Last time I talked about Worldbreakers, we discussed the purely narrative side of it. In this article, we’re going to dig in and explore some possible mechanics behind it, while also exploring more of the possibilities this idea represents. It’s been a while since I posted the last article, so you might want to go back and brush up the subject.
At some point, the Worldbreaker decides to use its world-breaking action, but something has to trigger that.
The simplest way to do it is to decide on the fly, as the GM. If the conflict seems to be becoming less interesting, you’ve run out of ideas to use, or it looks like the characters are about to stomp your creation, flip the switch and let your Worldbreaker break the world. While this may actually be the best way to go about it, this is an article on the mechanics of Worldbreakers, so I’ll present a couple more-mechanical ideas as well, but these ideas will simply be an estimation of the point that the conflict slows.
It makes sense that the creature would decide to gain a bigger advantage when it believes it might not survive with the current situation. What would make it believe that? Being hurt a certain amount. To set up a consequence trigger, you simply need to choose one of the creature’s consequence slots. When that slot or a higher one takes a consequence, you trigger the Worldbreaker action.
Often, campaigns to take down the really big monster force the characters to go in search of a MacGuffin that will help/allow them to do so. If this is the case, you could decide to make it take a few rounds before the MacGuffin can be used, whether it’s because it needs to be charged up or it takes a few tries to hit the monster with it. It doesn’t matter how you make it take time to go into effect, just matters that it does. And, as soon as it goes into effect, the monster gets desperate and activates its big move.
There’s something else that can often cause a fighter to get desperate: running out of options. If a creature has thrown all of its other weapons at the characters, and it’s down to the last ditch effort, it’s time to be desperate. An example of this could be a dragon running out of uses of its fire breath. You can set a similar type of limit on the monster, and when the limit is reached, the next thing it does is use its Worldbreaker move.
If you want, you can leave the trigger to chance, possibly with an escalating probability of triggering. All you need to do is decide on a number that you need to roll above to trigger the move, preferably a bit high. Then, at the beginning of the monster’s turn, roll the dice to see if it triggers. If you want to, you can add a bonus to the roll that increases every round, which allows you to make the target number impossible for the first round and then get increasingly probable as the fight goes on. You could even put in triggers that forces the roll or increases the bonus.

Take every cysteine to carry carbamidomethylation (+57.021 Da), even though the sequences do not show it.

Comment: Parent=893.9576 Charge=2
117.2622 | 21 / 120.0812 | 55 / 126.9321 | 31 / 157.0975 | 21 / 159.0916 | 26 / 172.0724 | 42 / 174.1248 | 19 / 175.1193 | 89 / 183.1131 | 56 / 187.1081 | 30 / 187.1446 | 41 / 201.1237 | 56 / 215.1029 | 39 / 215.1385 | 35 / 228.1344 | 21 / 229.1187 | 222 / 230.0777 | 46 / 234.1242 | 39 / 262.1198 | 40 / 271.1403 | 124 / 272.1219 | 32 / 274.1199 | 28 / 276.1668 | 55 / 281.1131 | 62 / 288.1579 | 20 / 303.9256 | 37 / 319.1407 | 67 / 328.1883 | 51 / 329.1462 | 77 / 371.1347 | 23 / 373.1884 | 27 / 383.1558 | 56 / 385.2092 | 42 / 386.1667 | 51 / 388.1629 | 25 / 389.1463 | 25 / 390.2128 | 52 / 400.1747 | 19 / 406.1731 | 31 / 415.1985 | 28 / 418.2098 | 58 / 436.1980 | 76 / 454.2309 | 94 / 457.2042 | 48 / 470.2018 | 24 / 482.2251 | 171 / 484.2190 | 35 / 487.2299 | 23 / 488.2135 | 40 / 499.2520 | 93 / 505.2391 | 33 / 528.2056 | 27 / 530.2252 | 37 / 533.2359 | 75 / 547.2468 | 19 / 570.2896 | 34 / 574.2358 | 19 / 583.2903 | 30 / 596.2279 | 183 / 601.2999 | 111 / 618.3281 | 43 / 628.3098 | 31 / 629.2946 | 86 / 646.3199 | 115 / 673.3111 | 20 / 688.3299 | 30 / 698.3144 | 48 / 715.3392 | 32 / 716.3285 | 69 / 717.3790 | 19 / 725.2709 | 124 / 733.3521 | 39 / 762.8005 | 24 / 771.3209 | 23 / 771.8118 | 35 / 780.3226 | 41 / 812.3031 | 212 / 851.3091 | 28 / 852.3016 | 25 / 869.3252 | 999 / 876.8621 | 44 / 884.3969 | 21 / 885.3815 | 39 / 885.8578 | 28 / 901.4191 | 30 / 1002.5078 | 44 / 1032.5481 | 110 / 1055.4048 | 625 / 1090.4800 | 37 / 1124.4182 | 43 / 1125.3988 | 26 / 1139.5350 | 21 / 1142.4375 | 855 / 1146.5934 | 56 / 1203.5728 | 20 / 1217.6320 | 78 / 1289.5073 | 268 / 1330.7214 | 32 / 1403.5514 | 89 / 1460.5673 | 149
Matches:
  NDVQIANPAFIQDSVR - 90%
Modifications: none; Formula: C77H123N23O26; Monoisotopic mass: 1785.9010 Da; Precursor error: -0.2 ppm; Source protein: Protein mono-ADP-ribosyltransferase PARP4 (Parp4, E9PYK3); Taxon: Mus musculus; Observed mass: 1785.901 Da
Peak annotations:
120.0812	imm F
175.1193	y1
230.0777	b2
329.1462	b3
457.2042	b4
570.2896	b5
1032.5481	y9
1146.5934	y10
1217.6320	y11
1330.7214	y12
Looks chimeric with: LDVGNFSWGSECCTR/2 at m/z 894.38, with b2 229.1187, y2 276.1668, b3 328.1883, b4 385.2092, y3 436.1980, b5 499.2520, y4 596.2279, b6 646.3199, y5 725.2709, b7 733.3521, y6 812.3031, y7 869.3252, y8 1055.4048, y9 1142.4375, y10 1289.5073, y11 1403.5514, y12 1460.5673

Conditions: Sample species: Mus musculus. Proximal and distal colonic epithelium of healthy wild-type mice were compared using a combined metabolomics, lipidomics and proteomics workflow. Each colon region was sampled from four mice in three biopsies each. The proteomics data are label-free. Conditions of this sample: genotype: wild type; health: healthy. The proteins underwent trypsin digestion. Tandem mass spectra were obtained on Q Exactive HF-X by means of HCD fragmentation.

We’ve had all this vague talk about the Worldbreaker’s big move, but now it’s time to buckle down and really talk about it. First off, from now on, I’ll be referring to it as the Surge. It’s shorter than most of the other descriptions, and it’s kind of evocative of the effect that I envision for the move.
Get Some Separation
First things first, the Surge causes the Worldbreaker to separate itself from the characters, often by sending them flying from a huge pulse of power or swing of its arms, but it can also be from the monster heading to another zone. The separation happens no matter what. The characters can try to overcome any other effects of whatever is causing this separation, such as damage or aspect creation, but there’s nothing they can do to stop being separated.
Shake It Off
The next important part is that the Worldbreaker shakes off all or most of the Aspects stacked up against it. Any situational Aspects, that reflect mood or positioning are definitely removed, as well as any Aspects that represent effects such as being dizzied or on fire. Unless it makes no sense for an Aspect to be removed by the monster removing itself from the situation and trying to re-prepare for battle, it is removed. If you feel this is too powerful, you could decide that it gets a chance to roll to overcome these Aspects.
The Big Bang
Lastly, the Surge should have an additional effect against the characters. Whether it’s the pulse of power, swinging of arms, taking to flight, or a huge leap, something should hit the PCs. It can cause damage, create an advantage, or both. The PCs can resist this (unlike the “separation”), but it is done so with Overcome (click to see a more in-depth explanation about ‘defending’ with Overcome), not Defend or Counter-Actions. The effect should be severe, so characters will want the chance to succeed at a cost if they need it.
I’m afraid I’ve run out of space. In the next article exploring the mechanics of a Worldbreaker, we’ll dig into the changes that affect the REST of the conflict, detailing the possible changes to the monster as well as the what else the characters have to deal with.
If you’ve got comments or critiques, let me know. This is really a work in progress, so anything you have to say is welcome.
Until next time… Game on!